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I have the following function in $p$ variables $y=\begin{bmatrix}y_1 & \dots & y_p \end{bmatrix}$:

$$ f(y) = \sum_{i=1}^p b_i \exp \left(\sum_{j \leq i} y_j \right) - \sum_{i=1} c_i y_i, $$

where the $b_i$ and $c_i$ are positive constants. I am trying to determine if this function is convex. In my attempt to do so I tried to see if the Hessian matrix is positive definite.

I found the $p \times p$-dimensional Hessian matrix as follows:

$$ H= \begin{bmatrix} a_1 + \dots + a_p & a_2 + \dots + a_p & \cdots & a_p \\ a_2 + \dots + a_p & a_2 + \dots + a_p & & \\ \vdots & & \ddots & \vdots \\ a_p & a_p & \dots & a_p \end{bmatrix}, $$

with $a_i=b_i \exp \left(\sum_{j \leq i} y_j \right)$, such that $a_p \geq a_{p-1} \geq \dots \geq a_1 > 0$. I feel like this matrix is positive definite, but am not sure how to show it. What I have tried so far is to see if $x^T H x > 0$. I have gotten to here so far:

$$ x^T A x = \sum_{i=1}^p \left(x_i^2 \sum_{j \geq i} a_j + x_i \sum_{j > i} x_j \sum_{k \geq j} a_k + x_i \sum_{j < i} x_j \sum_{k \geq i} a_k \right), $$

but am unsure how to continue from here.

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  • $\begingroup$ The Hessian approach is pretty much the last way I'd consider proving convexity here. Rather I'd use a combination of rules, such as those outlined in Boyd & Vandenberghe, to show this is convex via a combination of composition rules. $\endgroup$ – Michael Grant Jun 21 '17 at 0:05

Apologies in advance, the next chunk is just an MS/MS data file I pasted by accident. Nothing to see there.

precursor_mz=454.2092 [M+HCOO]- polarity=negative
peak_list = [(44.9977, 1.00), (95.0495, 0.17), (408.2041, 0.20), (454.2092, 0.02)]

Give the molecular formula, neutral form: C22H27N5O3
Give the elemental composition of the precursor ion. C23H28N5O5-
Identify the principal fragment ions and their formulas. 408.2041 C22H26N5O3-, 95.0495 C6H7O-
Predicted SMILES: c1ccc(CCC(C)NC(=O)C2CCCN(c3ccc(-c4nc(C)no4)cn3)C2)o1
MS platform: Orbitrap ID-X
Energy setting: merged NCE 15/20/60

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Let $v\in\mathbb{R}^p$ be a fixed vector. For $y\in\mathbb{R}^p$, let $\langle y,v\rangle$ denote the standard inner product. The function $h_v:\mathbb{R}^p\to\mathbb{R}$ defined by

$$h_v(y)=\exp(\langle y,v\rangle )$$ is convex, because $e^t$ is convex. Indeed, if $0\leq\lambda\leq 1$, then for every $y_1,y_2\in\mathbb{R}^p$:

$$ h_v(\lambda y_1+(1-\lambda)y_2)=e^{\lambda\langle y_1,v\rangle+(1-\lambda)\langle y_2,v\rangle}\leq \lambda e^{\langle y_1,v\rangle}+(1-\lambda)e^{\langle y_2,v\rangle}=\lambda h_v(y_1)+(1-\lambda)h_v(y_2) $$ by the convexity of $e^t$. For $1\leq k\leq p$, let $e_k$ denote the standard unit vectors in $\mathbb{R}^p$. Put $$v_k=\sum_{i=1}^ke_i$$ Given positive numbers $b_i$, the functions $b_i h_{v_i}$ are convex for each $i$, and so also their sum. Note that $$F(y)=\sum_{i=1}^pb_i\exp(\sum_{j\leq i}y_j)=\sum_{i=1}^p b_i h_{v_i}(y)$$ So $F$ is a convex function. Observe that the Hessian of $F$ coincides with with the Hessian of the given function $f$. Therefore, the function $f$ is also convex.

It can be shown that if $H_y$ is the Hessian of $f$ (or of $F$) evaluated at some point $y\in\mathbb{R}^p$ then

$$\langle H_y v,v\rangle=\exp(-\sum_{i=1}^py_i)\sum_{j=1}^pb_j\exp(\sum_{2\leq i\leq j}x_i)\left(\sum_{i=1}^jv_i\right)^2$$ which is seen to be positive for $v\neq 0$, but it is much easier to prove that $F$ is convex as above.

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